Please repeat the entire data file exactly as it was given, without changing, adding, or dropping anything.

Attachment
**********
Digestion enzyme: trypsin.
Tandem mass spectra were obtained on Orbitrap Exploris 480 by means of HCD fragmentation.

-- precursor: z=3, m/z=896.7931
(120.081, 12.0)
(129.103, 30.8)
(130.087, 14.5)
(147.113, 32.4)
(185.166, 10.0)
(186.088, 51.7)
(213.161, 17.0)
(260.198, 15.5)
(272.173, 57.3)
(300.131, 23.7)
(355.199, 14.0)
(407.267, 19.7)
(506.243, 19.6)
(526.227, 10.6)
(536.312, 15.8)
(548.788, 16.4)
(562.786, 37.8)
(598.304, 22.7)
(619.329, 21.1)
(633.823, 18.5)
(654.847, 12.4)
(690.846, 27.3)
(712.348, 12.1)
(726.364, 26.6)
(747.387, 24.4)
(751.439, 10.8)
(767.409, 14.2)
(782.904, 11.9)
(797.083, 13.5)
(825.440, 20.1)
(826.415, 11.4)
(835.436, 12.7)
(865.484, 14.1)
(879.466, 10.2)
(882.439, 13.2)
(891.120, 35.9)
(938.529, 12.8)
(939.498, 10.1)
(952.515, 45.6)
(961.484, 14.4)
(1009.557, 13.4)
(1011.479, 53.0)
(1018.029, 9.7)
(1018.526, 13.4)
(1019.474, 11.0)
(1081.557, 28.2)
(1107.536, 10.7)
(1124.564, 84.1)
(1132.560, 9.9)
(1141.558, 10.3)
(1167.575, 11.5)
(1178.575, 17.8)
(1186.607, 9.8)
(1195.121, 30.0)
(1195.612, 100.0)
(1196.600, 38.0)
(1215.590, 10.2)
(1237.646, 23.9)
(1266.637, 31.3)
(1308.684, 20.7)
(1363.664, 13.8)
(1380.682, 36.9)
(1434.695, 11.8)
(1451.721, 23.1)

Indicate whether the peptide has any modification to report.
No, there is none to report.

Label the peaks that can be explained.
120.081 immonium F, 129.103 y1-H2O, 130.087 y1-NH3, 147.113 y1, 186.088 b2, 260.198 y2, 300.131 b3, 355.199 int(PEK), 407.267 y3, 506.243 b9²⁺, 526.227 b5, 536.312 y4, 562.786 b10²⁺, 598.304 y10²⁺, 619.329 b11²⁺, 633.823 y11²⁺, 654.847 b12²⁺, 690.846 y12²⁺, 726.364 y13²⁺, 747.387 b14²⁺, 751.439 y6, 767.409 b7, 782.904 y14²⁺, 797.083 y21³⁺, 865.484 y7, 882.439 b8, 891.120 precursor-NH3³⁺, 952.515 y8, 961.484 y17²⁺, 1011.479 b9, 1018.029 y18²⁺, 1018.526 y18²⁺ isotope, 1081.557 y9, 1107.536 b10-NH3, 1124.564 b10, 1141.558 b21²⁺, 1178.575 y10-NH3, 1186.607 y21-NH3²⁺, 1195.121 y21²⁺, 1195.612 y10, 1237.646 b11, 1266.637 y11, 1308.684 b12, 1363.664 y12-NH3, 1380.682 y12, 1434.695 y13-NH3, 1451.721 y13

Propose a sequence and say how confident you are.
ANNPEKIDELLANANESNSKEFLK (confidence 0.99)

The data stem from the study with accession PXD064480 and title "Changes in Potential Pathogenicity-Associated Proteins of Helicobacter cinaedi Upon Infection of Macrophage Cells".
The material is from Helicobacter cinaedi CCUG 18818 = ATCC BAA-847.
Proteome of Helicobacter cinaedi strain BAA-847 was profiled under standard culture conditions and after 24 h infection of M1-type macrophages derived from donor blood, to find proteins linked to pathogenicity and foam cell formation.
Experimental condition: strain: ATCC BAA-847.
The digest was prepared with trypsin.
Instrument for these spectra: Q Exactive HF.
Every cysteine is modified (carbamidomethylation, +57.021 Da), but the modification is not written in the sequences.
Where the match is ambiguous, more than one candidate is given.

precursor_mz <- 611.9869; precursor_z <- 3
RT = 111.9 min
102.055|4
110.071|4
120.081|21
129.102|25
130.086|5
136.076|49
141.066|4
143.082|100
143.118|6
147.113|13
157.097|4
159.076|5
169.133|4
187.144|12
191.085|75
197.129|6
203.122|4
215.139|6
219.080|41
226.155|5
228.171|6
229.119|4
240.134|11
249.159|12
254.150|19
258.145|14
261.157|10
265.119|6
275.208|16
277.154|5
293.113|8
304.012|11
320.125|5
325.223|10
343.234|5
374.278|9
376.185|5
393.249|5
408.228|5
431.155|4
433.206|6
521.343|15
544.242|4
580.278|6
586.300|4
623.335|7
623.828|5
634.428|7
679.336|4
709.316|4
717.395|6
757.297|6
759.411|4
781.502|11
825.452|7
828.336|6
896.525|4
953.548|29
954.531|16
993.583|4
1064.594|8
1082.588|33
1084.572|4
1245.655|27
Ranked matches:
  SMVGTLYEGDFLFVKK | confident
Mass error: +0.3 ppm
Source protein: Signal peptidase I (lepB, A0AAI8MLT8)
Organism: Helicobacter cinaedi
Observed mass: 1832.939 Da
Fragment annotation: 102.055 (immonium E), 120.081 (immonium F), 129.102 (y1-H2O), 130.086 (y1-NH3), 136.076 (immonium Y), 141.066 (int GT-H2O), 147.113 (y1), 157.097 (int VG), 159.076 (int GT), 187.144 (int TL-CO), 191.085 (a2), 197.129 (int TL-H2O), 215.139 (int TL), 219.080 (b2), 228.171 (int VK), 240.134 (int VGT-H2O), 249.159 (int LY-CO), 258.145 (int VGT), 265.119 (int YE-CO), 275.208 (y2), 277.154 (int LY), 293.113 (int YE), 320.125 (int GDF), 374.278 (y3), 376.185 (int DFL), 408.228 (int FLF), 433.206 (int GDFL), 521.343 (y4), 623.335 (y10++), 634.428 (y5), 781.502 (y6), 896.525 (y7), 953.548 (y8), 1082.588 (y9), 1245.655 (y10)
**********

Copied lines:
Digestion enzyme: trypsin.
Tandem mass spectra were obtained on Orbitrap Exploris 480 by means of HCD fragmentation.

-- precursor: z=3, m/z=896.7931
(120.081, 12.0)
(129.103, 30.8)
(130.087, 14.5)
(147.113, 32.4)
(185.166, 10.0)
(186.088, 51.7)
(213.161, 17.0)
(260.198, 15.5)
(272.173, 57.3)
(300.131, 23.7)
(355.199, 14.0)
(407.267, 19.7)
(506.243, 19.6)
(526.227, 10.6)
(536.312, 15.8)
(548.788, 16.4)
(562.786, 37.8)
(598.304, 22.7)
(619.329, 21.1)
(633.823, 18.5)
(654.847, 12.4)
(690.846, 27.3)
(712.348, 12.1)
(726.364, 26.6)
(747.387, 24.4)
(751.439, 10.8)
(767.409, 14.2)
(782.904, 11.9)
(797.083, 13.5)
(825.440, 20.1)
(826.415, 11.4)
(835.436, 12.7)
(865.484, 14.1)
(879.466, 10.2)
(882.439, 13.2)
(891.120, 35.9)
(938.529, 12.8)
(939.498, 10.1)
(952.515, 45.6)
(961.484, 14.4)
(1009.557, 13.4)
(1011.479, 53.0)
(1018.029, 9.7)
(1018.526, 13.4)
(1019.474, 11.0)
(1081.557, 28.2)
(1107.536, 10.7)
(1124.564, 84.1)
(1132.560, 9.9)
(1141.558, 10.3)
(1167.575, 11.5)
(1178.575, 17.8)
(1186.607, 9.8)
(1195.121, 30.0)
(1195.612, 100.0)
(1196.600, 38.0)
(1215.590, 10.2)
(1237.646, 23.9)
(1266.637, 31.3)
(1308.684, 20.7)
(1363.664, 13.8)
(1380.682, 36.9)
(1434.695, 11.8)
(1451.721, 23.1)

Indicate whether the peptide has any modification to report.
No, there is none to report.

Label the peaks that can be explained.
120.081 immonium F, 129.103 y1-H2O, 130.087 y1-NH3, 147.113 y1, 186.088 b2, 260.198 y2, 300.131 b3, 355.199 int(PEK), 407.267 y3, 506.243 b9²⁺, 526.227 b5, 536.312 y4, 562.786 b10²⁺, 598.304 y10²⁺, 619.329 b11²⁺, 633.823 y11²⁺, 654.847 b12²⁺, 690.846 y12²⁺, 726.364 y13²⁺, 747.387 b14²⁺, 751.439 y6, 767.409 b7, 782.904 y14²⁺, 797.083 y21³⁺, 865.484 y7, 882.439 b8, 891.120 precursor-NH3³⁺, 952.515 y8, 961.484 y17²⁺, 1011.479 b9, 1018.029 y18²⁺, 1018.526 y18²⁺ isotope, 1081.557 y9, 1107.536 b10-NH3, 1124.564 b10, 1141.558 b21²⁺, 1178.575 y10-NH3, 1186.607 y21-NH3²⁺, 1195.121 y21²⁺, 1195.612 y10, 1237.646 b11, 1266.637 y11, 1308.684 b12, 1363.664 y12-NH3, 1380.682 y12, 1434.695 y13-NH3, 1451.721 y13

Propose a sequence and say how confident you are.
ANNPEKIDELLANANESNSKEFLK (confidence 0.99)

The data stem from the study with accession PXD064480 and title "Changes in Potential Pathogenicity-Associated Proteins of Helicobacter cinaedi Upon Infection of Macrophage Cells".
The material is from Helicobacter cinaedi CCUG 18818 = ATCC BAA-847.
Proteome of Helicobacter cinaedi strain BAA-847 was profiled under standard culture conditions and after 24 h infection of M1-type macrophages derived from donor blood, to find proteins linked to pathogenicity and foam cell formation.
Experimental condition: strain: ATCC BAA-847.
The digest was prepared with trypsin.
Instrument for these spectra: Q Exactive HF.
Every cysteine is modified (carbamidomethylation, +57.021 Da), but the modification is not written in the sequences.
Where the match is ambiguous, more than one candidate is given.

precursor_mz <- 611.9869; precursor_z <- 3
RT = 111.9 min
102.055|4
110.071|4
120.081|21
129.102|25
130.086|5
136.076|49
141.066|4
143.082|100
143.118|6
147.113|13
157.097|4
159.076|5
169.133|4
187.144|12
191.085|75
197.129|6
203.122|4
215.139|6
219.080|41
226.155|5
228.171|6
229.119|4
240.134|11
249.159|12
254.150|19
258.145|14
261.157|10
265.119|6
275.208|16
277.154|5
293.113|8
304.012|11
320.125|5
325.223|10
343.234|5
374.278|9
376.185|5
393.249|5
408.228|5
431.155|4
433.206|6
521.343|15
544.242|4
580.278|6
586.300|4
623.335|7
623.828|5
634.428|7
679.336|4
709.316|4
717.395|6
757.297|6
759.411|4
781.502|11
825.452|7
828.336|6
896.525|4
953.548|29
954.531|16
993.583|4
1064.594|8
1082.588|33
1084.572|4
1245.655|27
Ranked matches:
  SMVGTLYEGDFLFVKK | confident
Mass error: +0.3 ppm
Source protein: Signal peptidase I (lepB, A0AAI8MLT8)
Organism: Helicobacter cinaedi
Observed mass: 1832.939 Da
Fragment annotation: 102.055 (immonium E), 120.081 (immonium F), 129.102 (y1-H2O), 130.086 (y1-NH3), 136.076 (immonium Y), 141.066 (int GT-H2O), 147.113 (y1), 157.097 (int VG), 159.076 (int GT), 187.144 (int TL-CO), 191.085 (a2), 197.129 (int TL-H2O), 215.139 (int TL), 219.080 (b2), 228.171 (int VK), 240.134 (int VGT-H2O), 249.159 (int LY-CO), 258.145 (int VGT), 265.119 (int YE-CO), 275.208 (y2), 277.154 (int LY), 293.113 (int YE), 320.125 (int GDF), 374.278 (y3), 376.185 (int DFL), 408.228 (int FLF), 433.206 (int GDFL), 521.343 (y4), 623.335 (y10++), 634.428 (y5), 781.502 (y6), 896.525 (y7), 953.548 (y8), 1082.588 (y9), 1245.655 (y10)